Objective: To determine the cellular origin of synovial microparticles, their procoagulant properties, and their relationship to local hypercoagulation.
Methods: Microparticles in synovial fluid and plasma from patients with rheumatoid arthritis (RA; n = 10) and patients with other forms of arthritis (non-RA; n = 10) and in plasma from healthy subjects (n = 20) were isolated by centrifugation. Microparticles were identified by flow cytometry. The ability of microparticles to support coagulation was determined in normal plasma. Concentrations of prothrombin fragment F(1+2) (by enzyme-linked immunosorbent assay [ELISA]) and thrombin-antithrombin (TAT) complexes (by ELISA) were determined as estimates of the coagulation activation status in vivo.
Results: Plasma from patients and healthy controls contained comparable numbers of microparticles, which originated from platelets and erythrocytes. Synovial microparticles from RA patients and non-RA patients originated mainly from monocytes and granulocytes; few originated from platelets and erythrocytes. Synovial microparticles bound less annexin V (which binds to negatively charged phospholipids) than did plasma microparticles, exposed tissue factor, and supported thrombin generation via factor VII. F(1+2) (median 66 nM) and TAT complex (median 710 microg/liter) concentrations were elevated in synovial fluid compared with plasma from the patients (1.6 nM and 7.0 microg/liter, respectively) as well as the controls (1.0 nM and 2.9 microg/liter, respectively).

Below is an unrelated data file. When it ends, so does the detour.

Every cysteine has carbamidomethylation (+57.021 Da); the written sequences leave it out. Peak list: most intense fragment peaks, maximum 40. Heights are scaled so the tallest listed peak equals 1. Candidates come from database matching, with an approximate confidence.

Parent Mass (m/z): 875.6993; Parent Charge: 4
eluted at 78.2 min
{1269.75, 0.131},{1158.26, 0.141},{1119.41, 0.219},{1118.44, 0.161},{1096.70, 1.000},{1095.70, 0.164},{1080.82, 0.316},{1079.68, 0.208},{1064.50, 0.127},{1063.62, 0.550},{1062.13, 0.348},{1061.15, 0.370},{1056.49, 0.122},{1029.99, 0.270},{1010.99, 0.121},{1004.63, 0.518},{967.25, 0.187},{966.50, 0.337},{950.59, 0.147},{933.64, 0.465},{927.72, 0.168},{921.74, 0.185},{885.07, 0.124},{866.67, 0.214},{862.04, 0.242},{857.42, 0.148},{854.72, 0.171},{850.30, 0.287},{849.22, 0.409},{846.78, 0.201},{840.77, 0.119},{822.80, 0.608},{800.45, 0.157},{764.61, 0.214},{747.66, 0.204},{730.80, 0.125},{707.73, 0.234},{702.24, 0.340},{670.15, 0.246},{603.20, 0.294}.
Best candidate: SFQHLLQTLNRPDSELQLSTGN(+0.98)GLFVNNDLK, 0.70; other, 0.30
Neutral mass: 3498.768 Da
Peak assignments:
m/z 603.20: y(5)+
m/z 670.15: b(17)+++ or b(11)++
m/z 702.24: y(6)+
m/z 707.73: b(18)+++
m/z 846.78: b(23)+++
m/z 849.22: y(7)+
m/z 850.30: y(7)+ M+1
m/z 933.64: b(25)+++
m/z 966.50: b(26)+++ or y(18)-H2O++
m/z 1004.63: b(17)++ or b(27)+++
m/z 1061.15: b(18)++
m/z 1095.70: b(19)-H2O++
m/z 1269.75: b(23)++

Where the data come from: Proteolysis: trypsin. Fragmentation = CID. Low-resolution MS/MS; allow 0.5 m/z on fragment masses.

Conclusion: Synovial fluid contains high numbers of microparticles derived from leukocytes that are strongly coagulant via the factor VII-dependent pathway. We propose that these microparticles contribute to the local hypercoagulation and fibrin deposition in inflamed joints of patients with RA and other arthritic disorders.